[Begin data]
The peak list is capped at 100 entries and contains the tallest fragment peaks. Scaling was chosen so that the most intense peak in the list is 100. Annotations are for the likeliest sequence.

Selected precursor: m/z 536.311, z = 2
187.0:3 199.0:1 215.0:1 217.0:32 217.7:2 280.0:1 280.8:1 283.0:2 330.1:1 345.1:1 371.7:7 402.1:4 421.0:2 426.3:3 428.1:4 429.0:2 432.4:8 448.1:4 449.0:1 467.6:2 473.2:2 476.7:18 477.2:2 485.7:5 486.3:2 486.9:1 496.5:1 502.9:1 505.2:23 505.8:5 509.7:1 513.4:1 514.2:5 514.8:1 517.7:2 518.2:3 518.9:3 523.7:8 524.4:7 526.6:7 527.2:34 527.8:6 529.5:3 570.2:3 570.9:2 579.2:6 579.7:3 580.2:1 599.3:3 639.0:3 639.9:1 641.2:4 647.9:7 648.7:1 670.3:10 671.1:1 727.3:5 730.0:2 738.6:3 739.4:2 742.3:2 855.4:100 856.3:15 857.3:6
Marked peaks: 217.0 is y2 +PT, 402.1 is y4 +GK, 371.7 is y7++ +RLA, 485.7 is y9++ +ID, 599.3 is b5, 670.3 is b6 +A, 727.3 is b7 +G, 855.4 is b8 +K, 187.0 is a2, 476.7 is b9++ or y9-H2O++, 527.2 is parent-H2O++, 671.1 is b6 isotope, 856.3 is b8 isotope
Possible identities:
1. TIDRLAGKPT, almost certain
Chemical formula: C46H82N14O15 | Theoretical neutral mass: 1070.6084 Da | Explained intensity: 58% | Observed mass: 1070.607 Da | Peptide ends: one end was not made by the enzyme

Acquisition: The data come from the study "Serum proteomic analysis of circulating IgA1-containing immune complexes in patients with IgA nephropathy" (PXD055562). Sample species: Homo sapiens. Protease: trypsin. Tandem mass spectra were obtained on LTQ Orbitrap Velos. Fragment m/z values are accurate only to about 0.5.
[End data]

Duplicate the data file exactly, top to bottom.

The peak list is capped at 100 entries and contains the tallest fragment peaks. Scaling was chosen so that the most intense peak in the list is 100. Annotations are for the likeliest sequence.

Selected precursor: m/z 536.311, z = 2
187.0:3 199.0:1 215.0:1 217.0:32 217.7:2 280.0:1 280.8:1 283.0:2 330.1:1 345.1:1 371.7:7 402.1:4 421.0:2 426.3:3 428.1:4 429.0:2 432.4:8 448.1:4 449.0:1 467.6:2 473.2:2 476.7:18 477.2:2 485.7:5 486.3:2 486.9:1 496.5:1 502.9:1 505.2:23 505.8:5 509.7:1 513.4:1 514.2:5 514.8:1 517.7:2 518.2:3 518.9:3 523.7:8 524.4:7 526.6:7 527.2:34 527.8:6 529.5:3 570.2:3 570.9:2 579.2:6 579.7:3 580.2:1 599.3:3 639.0:3 639.9:1 641.2:4 647.9:7 648.7:1 670.3:10 671.1:1 727.3:5 730.0:2 738.6:3 739.4:2 742.3:2 855.4:100 856.3:15 857.3:6
Marked peaks: 217.0 is y2 +PT, 402.1 is y4 +GK, 371.7 is y7++ +RLA, 485.7 is y9++ +ID, 599.3 is b5, 670.3 is b6 +A, 727.3 is b7 +G, 855.4 is b8 +K, 187.0 is a2, 476.7 is b9++ or y9-H2O++, 527.2 is parent-H2O++, 671.1 is b6 isotope, 856.3 is b8 isotope
Possible identities:
1. TIDRLAGKPT, almost certain
Chemical formula: C46H82N14O15 | Theoretical neutral mass: 1070.6084 Da | Explained intensity: 58% | Observed mass: 1070.607 Da | Peptide ends: one end was not made by the enzyme

Acquisition: The data come from the study "Serum proteomic analysis of circulating IgA1-containing immune complexes in patients with IgA nephropathy" (PXD055562). Sample species: Homo sapiens. Protease: trypsin. Tandem mass spectra were obtained on LTQ Orbitrap Velos. Fragment m/z values are accurate only to about 0.5.